Commentary on Political Economy

Wednesday, 17 March 2021

 

Amazon Won’t Let You Read My Book

An enterprising state attorney general might want to look into why it was withdrawn from sale now.

By Ryan T. Anderson
ILLUSTRATION: PHIL FOSTER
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A decade ago, most Americans had never had a conversation about transgender issues. Now a question few had asked has only one acceptable answer. “Transgender equality is the civil rights issue of our time,” President Biden tweeted in January 2020. “There is no room for compromise when it comes to basic human rights.”

Can we talk about that?

We might want to talk about what policies are best when it comes to athletics, for example. Should high-school girls be losing championship races to boys who identify as girls? How about female-only spaces, like shelters for victims of domestic violence? Should women in dire straits be forced to spend the night with men who identify as women?

And what’s causing the surge in the number of girls seeking sex-reassignment procedures in the past decade? Might we want to find that out before we rush to conclude that puberty-blocking drugs and cross-sex hormone therapies—and even double mastectomies for 13-year-olds—are a human right?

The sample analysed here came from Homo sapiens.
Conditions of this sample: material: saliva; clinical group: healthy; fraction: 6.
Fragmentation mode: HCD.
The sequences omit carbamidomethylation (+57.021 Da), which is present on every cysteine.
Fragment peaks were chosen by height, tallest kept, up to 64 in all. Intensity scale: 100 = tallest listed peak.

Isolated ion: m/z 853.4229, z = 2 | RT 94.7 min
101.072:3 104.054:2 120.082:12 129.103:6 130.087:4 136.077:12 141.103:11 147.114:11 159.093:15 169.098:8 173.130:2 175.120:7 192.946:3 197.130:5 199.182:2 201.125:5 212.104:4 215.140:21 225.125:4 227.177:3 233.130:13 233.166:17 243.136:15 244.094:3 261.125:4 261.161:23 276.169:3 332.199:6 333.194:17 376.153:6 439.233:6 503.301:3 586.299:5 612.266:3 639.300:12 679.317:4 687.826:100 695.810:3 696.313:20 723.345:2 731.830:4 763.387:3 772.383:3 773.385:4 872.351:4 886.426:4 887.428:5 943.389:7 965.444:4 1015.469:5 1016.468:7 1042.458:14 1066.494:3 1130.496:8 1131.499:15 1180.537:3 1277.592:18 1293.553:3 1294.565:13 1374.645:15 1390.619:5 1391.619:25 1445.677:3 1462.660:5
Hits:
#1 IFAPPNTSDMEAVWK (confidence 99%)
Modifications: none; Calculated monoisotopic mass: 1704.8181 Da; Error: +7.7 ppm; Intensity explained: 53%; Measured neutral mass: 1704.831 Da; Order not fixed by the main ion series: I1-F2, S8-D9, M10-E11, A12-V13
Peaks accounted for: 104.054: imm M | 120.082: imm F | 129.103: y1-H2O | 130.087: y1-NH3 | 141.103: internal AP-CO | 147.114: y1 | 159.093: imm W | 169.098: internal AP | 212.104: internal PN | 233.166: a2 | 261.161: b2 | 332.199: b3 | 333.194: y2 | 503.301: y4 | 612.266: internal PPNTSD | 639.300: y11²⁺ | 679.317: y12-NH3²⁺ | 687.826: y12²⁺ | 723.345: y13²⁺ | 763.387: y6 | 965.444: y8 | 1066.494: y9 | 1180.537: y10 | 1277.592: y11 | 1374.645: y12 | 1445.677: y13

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We should take a lesson from the United Kingdom. In September 2018, the U.K.’s minister for women and equalities launched an investigation into why girls increasingly feel uncomfortable with their bodies. In December 2020 a U.K. court put strict restrictions on the ability of doctors to “transition” a minor—after one minor who had done so sued the National Health Service because of the irreparable damage adults had inflicted upon her body.

Can we talk about this in the U.S.?

Not if Jeff Bezos ’ companies get their way. The Washington Post has allowed its writers to spread falsehoods about me and my work, and Amazon is using its outsize market power to prevent readers from accessing one side of this debate.

Three years ago the Post ran a hit piece titled “ Ryan Anderson’s book calling transgender people mentally ill is creating an uproar.” The second sentence read: “In the 264-page book, ‘When Harry Became Sally,’ Anderson makes an inflammatory claim—that transgender people are mentally ill.”

My book made no such claim. I contacted the Post asking them to quote a single sentence from the book supporting their contention that I had called transgender people mentally ill. They couldn’t, because it doesn’t exist. Within a day, the newspaper had entirely rewritten the story, removing the falsehoods and changing the headline.

Three years later, the world’s largest e-commerce platform—owned by the richest man on the planet—has canceled my book. In a letter last week to four U.S. Senators, Amazon justified its decision to delist “When Harry Became Sally” by claiming it frames “LGBTQ+ identity as a mental illness.” This recycled charge is as false now as when Mr. Bezos’ newspaper first made it.